In the 1990s, everyone jumped on the “technology in training” bandwagon with the introduction of Electronic Performance Support Systems (EPSS). It was thought that EPSS provided everything a worker needed to successfully complete all job tasks required in a position. Ideally, such as system contained embedded tutorials to be immediately available should the worker need that extra boost of information through tutorials, procedures and other reference support, and expert intelligence systems. The practices of performance support originated by Gloria Gery back then were never fully realized—in part because of practical challenges of applying the technology (especially the “expert intelligence” component).
As the technology has evolved, performance support systems can still be effective at reinforcing training outcomes and increasing performance levels on the job. Does this mean your organization must invest significantly in technology? That would be a big, resounding “Well, perhaps not.”
My point is that you can support performance within the context of the worker’s task without the “E”, or electronic component. With a strategy that focuses on performance support (without the “E”) you can still create the comprehensive help needed for on-the-job performance that rivals even the best EPSS. Doing so requires focus on the components and content of the support—not on the technology. So how do you do this?
For starters, doing some groundwork through performance needs analysis and job task analysis can help you determine desired performance levels and the behaviors a jobholder must demonstrate in the performance of specific tasks. In this, we also recognize the dynamic nature of competitive organizations and focus on continuous improvement through Process Mapping initiatives that document operational processes and changes in practices that should flow to the job.
With the groundwork in place, you can build the components and content of a comprehensive performance approach (which includes training, by the way).
While it might have once been possible to rely solely on training (in-class or e-learning, it doesn’t matter) and demonstrate expected on-the-job levels of performance, you have to stop and think about today’s complex and competitive world and the challenges faced by workers. Today, employees need to not only be competent at their work, but to also sustain that competency in an ever-changing environment. Organizations should be prepared to deliver the support they need at the time of need.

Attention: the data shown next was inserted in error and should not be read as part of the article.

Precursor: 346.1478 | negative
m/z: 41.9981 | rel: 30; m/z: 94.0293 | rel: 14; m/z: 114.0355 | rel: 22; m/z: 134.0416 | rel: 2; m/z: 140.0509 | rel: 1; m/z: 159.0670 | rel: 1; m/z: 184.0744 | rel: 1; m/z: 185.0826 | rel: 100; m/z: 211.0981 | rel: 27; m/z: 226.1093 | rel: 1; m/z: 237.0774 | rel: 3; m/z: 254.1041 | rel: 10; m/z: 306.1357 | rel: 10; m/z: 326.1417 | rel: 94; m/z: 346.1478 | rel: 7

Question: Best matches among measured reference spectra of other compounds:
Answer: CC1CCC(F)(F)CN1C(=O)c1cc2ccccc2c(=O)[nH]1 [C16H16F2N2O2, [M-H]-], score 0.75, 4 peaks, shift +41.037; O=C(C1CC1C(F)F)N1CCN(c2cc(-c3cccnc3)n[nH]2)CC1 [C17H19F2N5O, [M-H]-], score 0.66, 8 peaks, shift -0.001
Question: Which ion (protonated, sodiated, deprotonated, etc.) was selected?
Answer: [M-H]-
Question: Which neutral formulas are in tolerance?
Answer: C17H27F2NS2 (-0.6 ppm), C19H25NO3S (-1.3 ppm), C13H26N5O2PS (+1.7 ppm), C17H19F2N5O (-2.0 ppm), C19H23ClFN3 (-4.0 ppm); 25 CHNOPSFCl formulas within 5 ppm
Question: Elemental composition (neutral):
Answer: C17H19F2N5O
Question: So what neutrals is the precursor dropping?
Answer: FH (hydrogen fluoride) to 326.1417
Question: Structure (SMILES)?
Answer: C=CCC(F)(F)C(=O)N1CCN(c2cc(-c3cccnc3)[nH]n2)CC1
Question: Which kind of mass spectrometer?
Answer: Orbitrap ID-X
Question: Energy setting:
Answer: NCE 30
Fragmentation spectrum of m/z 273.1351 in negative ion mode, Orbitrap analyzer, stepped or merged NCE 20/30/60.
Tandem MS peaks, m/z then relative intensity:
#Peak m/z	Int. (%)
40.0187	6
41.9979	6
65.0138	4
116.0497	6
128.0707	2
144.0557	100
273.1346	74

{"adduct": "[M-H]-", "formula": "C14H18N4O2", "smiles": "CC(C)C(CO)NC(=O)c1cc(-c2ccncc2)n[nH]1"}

To fill in where training cannot possibly transfer all, there are Job Aids, Standard Operating Procedures, and other reference materials. They provide a storage place other than memory for information used to complete procedures in the workplace.
Limiting performance support at the time of need to job aids and other reference documentation overlooks the expert intelligence component of a comprehensive help system. Early attempts at expert systems failed in part to keep up with changing information and its application to workplace challenges; but, drawing on the experience of employees to assess, mentor, and assist others in times of need provides live expert support on demand. Through mentoring supervisors and other subject matter experts can develop the ability to identify where assistance is needed and use coaching opportunities to transfer knowledge.
Finally, every job encounters issue that call for problem resolution or troubleshooting, which even experts apply. Knowledge of a Troubleshooting Process can provide them with the ability to effectively, consistently, and efficiently troubleshoot problems.
Think about your organization’s approach to training today. If there’s an increasing emphasis on performance improvement, consider the role that performance support tools can play when aligned with your overall training strategy. When skills must transfer to the workplace, whatever can help sustain and build on what was learned through updated processes, newer or more detailed information or procedures, or even the expert eagle eye will help workers perform more effectively.
If it looks like beefing up your performance support infrastructure is in order, consider doing the following:
- Complete an analysis of relevant performance goals to determine what workers need to achieve.
- Look at worker job activities and tasks in light of your organization’s performance goals to determine what is needed to achieve those goals.
- Create a comprehensive plan of skills, knowledge, and attitudes required by workers to complete those activities and tasks.
- From your plan, clearly delineate and produce content that should be learning vs. reference (e.g. training for concepts and broad processes, detailed procedures and specifications for reference).
- Provide on-site leads and supervisors with the approaches needed to intervene and educate through mentoring.
- Implement procedures that support updating processes and supporting documentation.
As a final note, the ultimate goal is to provide everything needed in whatever format is most quickly delivered to the performer. We’re not there yet. In the meantime, a few strategic tools and approaches to support “doing the job” will do.